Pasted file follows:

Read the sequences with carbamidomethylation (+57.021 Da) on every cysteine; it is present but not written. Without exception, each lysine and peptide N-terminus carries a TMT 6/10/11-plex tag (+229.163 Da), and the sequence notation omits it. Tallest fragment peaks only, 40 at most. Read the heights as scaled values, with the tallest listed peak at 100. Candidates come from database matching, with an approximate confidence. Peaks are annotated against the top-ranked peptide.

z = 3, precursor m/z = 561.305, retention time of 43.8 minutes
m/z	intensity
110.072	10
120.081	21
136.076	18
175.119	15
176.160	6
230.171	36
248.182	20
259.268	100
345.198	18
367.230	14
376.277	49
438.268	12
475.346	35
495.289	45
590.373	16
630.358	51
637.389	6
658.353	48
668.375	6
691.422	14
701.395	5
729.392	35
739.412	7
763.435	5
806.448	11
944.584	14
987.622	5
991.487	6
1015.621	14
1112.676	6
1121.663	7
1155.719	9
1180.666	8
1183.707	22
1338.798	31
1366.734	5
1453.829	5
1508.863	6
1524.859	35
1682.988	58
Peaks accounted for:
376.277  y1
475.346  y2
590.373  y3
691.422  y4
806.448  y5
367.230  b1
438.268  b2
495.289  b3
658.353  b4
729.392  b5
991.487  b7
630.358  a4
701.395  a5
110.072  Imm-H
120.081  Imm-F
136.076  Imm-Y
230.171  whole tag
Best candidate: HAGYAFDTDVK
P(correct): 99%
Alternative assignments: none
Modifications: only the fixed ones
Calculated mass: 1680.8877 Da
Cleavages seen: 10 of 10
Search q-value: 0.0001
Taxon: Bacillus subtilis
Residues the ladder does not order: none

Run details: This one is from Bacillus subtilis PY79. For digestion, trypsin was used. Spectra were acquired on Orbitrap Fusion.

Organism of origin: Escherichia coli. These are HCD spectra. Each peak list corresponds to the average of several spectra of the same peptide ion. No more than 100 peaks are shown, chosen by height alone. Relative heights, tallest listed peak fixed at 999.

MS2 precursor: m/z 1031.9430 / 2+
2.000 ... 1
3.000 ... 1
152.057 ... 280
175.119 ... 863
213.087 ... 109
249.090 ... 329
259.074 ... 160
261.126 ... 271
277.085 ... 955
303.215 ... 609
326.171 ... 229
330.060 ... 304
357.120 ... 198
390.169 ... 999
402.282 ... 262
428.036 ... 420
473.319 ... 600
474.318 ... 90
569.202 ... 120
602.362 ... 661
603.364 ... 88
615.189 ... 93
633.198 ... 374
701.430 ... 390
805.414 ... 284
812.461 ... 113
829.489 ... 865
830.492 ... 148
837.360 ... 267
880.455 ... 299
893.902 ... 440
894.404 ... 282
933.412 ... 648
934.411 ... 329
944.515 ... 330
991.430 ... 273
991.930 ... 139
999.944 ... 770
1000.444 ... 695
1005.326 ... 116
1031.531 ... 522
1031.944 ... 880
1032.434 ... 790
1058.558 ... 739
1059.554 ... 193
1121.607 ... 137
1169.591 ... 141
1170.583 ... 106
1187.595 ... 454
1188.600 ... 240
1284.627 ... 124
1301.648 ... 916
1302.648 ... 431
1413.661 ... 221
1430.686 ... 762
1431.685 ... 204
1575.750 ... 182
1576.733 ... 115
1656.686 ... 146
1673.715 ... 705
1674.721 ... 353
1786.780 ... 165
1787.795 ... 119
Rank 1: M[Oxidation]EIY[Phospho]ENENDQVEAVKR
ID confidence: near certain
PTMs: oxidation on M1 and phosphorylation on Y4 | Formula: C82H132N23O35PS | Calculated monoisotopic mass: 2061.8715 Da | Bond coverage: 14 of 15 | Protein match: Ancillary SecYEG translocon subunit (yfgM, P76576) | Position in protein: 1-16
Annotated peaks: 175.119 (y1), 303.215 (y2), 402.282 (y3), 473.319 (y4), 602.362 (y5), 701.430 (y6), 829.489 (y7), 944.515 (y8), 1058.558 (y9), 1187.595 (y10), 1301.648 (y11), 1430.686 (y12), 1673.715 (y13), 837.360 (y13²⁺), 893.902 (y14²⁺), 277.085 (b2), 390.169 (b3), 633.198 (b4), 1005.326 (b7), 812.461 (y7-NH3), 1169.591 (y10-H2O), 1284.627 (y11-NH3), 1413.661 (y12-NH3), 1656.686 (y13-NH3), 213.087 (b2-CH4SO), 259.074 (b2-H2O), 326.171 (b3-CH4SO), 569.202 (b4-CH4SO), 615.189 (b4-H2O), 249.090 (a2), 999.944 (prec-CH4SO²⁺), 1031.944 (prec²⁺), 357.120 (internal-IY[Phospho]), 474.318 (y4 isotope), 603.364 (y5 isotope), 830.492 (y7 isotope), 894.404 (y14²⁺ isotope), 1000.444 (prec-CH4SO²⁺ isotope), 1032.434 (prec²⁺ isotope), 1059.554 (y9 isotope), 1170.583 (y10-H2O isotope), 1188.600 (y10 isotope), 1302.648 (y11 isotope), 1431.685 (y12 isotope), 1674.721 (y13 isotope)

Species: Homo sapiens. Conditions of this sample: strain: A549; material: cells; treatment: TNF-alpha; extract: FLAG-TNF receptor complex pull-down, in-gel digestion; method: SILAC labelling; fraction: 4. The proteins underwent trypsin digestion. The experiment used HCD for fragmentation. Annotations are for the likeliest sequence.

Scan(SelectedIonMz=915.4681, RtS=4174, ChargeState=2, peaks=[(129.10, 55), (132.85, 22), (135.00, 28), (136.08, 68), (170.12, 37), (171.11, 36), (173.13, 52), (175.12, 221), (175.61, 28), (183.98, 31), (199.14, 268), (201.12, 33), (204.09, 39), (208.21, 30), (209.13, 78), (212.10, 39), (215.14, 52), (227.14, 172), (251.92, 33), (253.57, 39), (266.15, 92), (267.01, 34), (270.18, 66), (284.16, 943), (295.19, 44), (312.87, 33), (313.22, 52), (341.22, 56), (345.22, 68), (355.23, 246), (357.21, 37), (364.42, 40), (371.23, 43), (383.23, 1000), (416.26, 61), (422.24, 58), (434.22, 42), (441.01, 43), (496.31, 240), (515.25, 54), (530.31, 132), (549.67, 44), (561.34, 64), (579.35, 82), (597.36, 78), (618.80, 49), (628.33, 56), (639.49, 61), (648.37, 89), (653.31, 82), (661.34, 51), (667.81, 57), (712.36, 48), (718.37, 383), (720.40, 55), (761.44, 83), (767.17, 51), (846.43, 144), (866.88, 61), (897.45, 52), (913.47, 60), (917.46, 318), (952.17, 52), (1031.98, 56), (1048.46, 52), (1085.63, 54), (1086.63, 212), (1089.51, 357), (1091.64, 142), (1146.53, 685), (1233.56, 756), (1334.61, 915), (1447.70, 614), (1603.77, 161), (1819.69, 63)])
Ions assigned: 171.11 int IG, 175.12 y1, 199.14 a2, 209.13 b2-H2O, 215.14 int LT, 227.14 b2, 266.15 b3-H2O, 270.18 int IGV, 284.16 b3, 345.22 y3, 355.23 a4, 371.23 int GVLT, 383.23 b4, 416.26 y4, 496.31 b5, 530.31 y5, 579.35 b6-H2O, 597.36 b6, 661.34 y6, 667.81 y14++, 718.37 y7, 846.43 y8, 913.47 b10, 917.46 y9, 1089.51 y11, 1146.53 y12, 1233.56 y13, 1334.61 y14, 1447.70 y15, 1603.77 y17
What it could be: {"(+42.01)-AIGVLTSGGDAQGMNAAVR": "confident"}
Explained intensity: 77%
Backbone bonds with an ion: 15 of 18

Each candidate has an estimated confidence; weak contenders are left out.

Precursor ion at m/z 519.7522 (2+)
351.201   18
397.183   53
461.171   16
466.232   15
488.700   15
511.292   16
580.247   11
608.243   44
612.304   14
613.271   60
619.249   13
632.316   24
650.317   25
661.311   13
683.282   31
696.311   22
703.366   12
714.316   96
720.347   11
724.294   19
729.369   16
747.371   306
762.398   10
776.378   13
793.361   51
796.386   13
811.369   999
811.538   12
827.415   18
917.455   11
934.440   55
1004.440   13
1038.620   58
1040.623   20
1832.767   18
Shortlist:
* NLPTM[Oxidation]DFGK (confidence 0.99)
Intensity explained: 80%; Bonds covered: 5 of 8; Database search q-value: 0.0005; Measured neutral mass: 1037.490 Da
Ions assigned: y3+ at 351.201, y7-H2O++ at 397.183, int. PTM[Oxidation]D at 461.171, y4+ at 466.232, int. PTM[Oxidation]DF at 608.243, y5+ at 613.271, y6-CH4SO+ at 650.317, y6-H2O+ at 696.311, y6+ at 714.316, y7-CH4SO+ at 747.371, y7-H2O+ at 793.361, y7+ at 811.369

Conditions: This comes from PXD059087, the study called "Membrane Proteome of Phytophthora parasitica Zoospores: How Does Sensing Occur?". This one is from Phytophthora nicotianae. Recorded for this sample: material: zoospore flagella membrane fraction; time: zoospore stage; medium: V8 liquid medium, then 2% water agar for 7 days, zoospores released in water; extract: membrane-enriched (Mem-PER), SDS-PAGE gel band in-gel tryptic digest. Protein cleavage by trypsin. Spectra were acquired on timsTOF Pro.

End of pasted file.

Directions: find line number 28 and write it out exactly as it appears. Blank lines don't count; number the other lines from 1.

806.448	11